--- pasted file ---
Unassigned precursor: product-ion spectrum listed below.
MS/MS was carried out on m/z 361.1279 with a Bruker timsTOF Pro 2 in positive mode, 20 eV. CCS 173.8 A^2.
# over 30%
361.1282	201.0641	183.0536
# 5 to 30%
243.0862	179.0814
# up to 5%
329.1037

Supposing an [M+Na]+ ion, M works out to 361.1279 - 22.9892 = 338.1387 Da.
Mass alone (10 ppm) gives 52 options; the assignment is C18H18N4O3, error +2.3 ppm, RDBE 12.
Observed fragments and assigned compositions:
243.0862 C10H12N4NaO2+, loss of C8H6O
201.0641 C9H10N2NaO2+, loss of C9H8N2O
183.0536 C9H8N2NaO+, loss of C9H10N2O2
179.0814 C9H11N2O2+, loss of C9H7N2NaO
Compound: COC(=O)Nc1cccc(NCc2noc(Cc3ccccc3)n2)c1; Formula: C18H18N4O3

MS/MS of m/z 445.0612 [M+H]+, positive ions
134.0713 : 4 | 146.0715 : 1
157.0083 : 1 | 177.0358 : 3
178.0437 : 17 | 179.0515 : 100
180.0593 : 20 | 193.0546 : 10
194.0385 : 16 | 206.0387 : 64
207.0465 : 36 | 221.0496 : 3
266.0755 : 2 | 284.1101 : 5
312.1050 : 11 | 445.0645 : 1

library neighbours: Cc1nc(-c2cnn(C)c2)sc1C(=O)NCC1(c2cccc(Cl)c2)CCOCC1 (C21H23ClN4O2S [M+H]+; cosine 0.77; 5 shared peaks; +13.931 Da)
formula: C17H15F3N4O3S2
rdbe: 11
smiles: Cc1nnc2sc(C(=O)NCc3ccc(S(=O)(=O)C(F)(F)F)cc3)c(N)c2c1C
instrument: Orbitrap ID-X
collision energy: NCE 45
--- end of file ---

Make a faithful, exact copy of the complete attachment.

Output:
Unassigned precursor: product-ion spectrum listed below.
MS/MS was carried out on m/z 361.1279 with a Bruker timsTOF Pro 2 in positive mode, 20 eV. CCS 173.8 A^2.
# over 30%
361.1282	201.0641	183.0536
# 5 to 30%
243.0862	179.0814
# up to 5%
329.1037

Supposing an [M+Na]+ ion, M works out to 361.1279 - 22.9892 = 338.1387 Da.
Mass alone (10 ppm) gives 52 options; the assignment is C18H18N4O3, error +2.3 ppm, RDBE 12.
Observed fragments and assigned compositions:
243.0862 C10H12N4NaO2+, loss of C8H6O
201.0641 C9H10N2NaO2+, loss of C9H8N2O
183.0536 C9H8N2NaO+, loss of C9H10N2O2
179.0814 C9H11N2O2+, loss of C9H7N2NaO
Compound: COC(=O)Nc1cccc(NCc2noc(Cc3ccccc3)n2)c1; Formula: C18H18N4O3

MS/MS of m/z 445.0612 [M+H]+, positive ions
134.0713 : 4 | 146.0715 : 1
157.0083 : 1 | 177.0358 : 3
178.0437 : 17 | 179.0515 : 100
180.0593 : 20 | 193.0546 : 10
194.0385 : 16 | 206.0387 : 64
207.0465 : 36 | 221.0496 : 3
266.0755 : 2 | 284.1101 : 5
312.1050 : 11 | 445.0645 : 1

library neighbours: Cc1nc(-c2cnn(C)c2)sc1C(=O)NCC1(c2cccc(Cl)c2)CCOCC1 (C21H23ClN4O2S [M+H]+; cosine 0.77; 5 shared peaks; +13.931 Da)
formula: C17H15F3N4O3S2
rdbe: 11
smiles: Cc1nnc2sc(C(=O)NCc3ccc(S(=O)(=O)C(F)(F)F)cc3)c(N)c2c1C
instrument: Orbitrap ID-X
collision energy: NCE 45